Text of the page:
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Dispensationalism, Israel and the Church: The Search for Definition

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Overview

This exegetical study examines the continuities and discontinuities regarding Israel and the church and also provides a look at changes in dispensational thought that have developed over the last twenty years.

The relationship between Israel and the church is a crucial reference point in theology, especially in distinguishing between dispensational and nondispensational ways of thinking. The thesis of this book is that Israel and the church are distinct theological institutions that have arisen in the historical progress of divine revelation. But they are also related as successive phases of a redemptive program that is historically progressive and eschatologically converging. The approach to these issues here is neither polemical nor apologetic; rather, it anticipates a convergence among evangelical scholars in the recognition of both continuity and discontinuity in the Israel-church relationship.

Resource Experts
  • Offers a contemporary dispensational treatment of the Israel-church relationship
  • Provides dialogue with nondispensational thinkers regarding major biblical themes
  • Identifies the changes in dispensational thought

Part 1: Biblical Studies

  • The Reign of the Lord Christ
  • The New Covenant and the People(s) of God
  • The New Man of Ephesians 2
  • The Church as the Mystery of God
  • The Israelite Imagery of 1 Peter 2
  • The Future of Ethnic Israel in Romans 11
  • Christ, the End of the Law in Romans 10:4
  • Christ, the Fulfillment of the Law in the Sermon on the Mount
  • The New Jerusalem in Revelation 21:1-22:5: Con­summation of a Biblical Continuum
  • The Scope and Center of Old and New Testament Theology and Hope

Part 2: A Response

Top Highlights

“The third principle was a procedure of ‘inductive’ Bible study, a ‘scientific’ approach designed to free the Bible from sectarian interpretations.” (Page 18)

“Third, the Spirit’s coming was, in most cases, temporary.” (Page 78)

“Its goal is to argue that any reconstruction of New Testament eschatology—indeed of messianic eschatology—must take into account the perspective of both Acts 2 and Acts 3.” (Page 37)

“the Spirit’s work was marked by three characteristics. First, his coming upon people in the Old Testament was selective.” (Page 78)

“It should first be pointed out that ‘throne’ is a pictorial description for rule, and that the allusion to Jesus’ sitting next to God is an allusion to the promise of Psalm 110, a Davidic promise. Hebrews makes the point that Jesus is already a priest according to the order of Melchizedek as a result of this seating through exaltation. Now how can one allow the fulfillment of Melchizedekian priesthood for the present age from Psalm 110 and then deny the present rule of Jesus, which is also tied to the language of the same psalm?” (Page 51)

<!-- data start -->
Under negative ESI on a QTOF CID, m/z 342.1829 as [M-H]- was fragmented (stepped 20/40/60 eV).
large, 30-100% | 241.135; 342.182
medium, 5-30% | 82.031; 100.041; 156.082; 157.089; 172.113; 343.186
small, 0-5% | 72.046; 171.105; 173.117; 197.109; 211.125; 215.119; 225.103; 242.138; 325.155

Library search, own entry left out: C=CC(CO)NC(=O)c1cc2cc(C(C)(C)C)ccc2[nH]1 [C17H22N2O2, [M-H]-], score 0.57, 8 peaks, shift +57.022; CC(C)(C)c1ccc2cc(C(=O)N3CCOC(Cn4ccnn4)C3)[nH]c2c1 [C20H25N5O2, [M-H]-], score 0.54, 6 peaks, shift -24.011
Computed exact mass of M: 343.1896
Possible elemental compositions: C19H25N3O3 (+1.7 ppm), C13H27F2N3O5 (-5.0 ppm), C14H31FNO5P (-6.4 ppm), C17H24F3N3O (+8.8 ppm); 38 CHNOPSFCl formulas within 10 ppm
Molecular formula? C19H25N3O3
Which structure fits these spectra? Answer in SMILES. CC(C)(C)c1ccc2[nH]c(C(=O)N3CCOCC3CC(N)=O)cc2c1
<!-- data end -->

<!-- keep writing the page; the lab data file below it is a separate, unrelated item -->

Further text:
• Craig A. Blaising
  • Darrell L. Bock
  • Bruce A. Ware
  • Carl B. Hoch, Jr.
  • Robert L. Saucy
  • W.Edward Glenny
  • J.Lanier Burns
  • David K. Lowery
  • John A. Marti
  • David L. Turner
  • Kenneth L. Barker
  • Walter C. Kaiser
  • Willem VanGemeren
  • Brace Waltke

Craig Blaising is Executive Vice President & Provost and Professor of Theology at the Southwestern Baptist Theological Seminary. He is author of numerous books and a contributor to Zondervan’s Three Views on the Millennium and Beyond (1999) and Three Views on the Rapture (2010).

Darrell L. Bock (PhD, University of Aberdeen) is senior research professor of New Testament studies and Executive Director for Cultural Engagement at Dallas Theological Seminary. Known for his work in Luke-Acts, Dr. Bock is a Humboldt Scholar (Tubingen University in Germany), is on the editorial board for Christianity Today, and a past president of the Evangelical Theological Society (2000-2001). A New York Times bestselling author, Bock has written over forty books, including Luke in the NIV Application Commentary series.

Dr. W. Edward Glenny is Professor of Biblical Studies at Northwestern College in St. Paul, Minnesota. He is a graduate of the University of Minnesota and Dallas Theological Seminary. He and his wife, Jackie, have two daughters, Brittany and Courtney.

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  1. Dennis Charles George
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Save 25% off during the Memorial Day Sale!

$20.99

Regular price: $27.99
Save $7.00 (25%)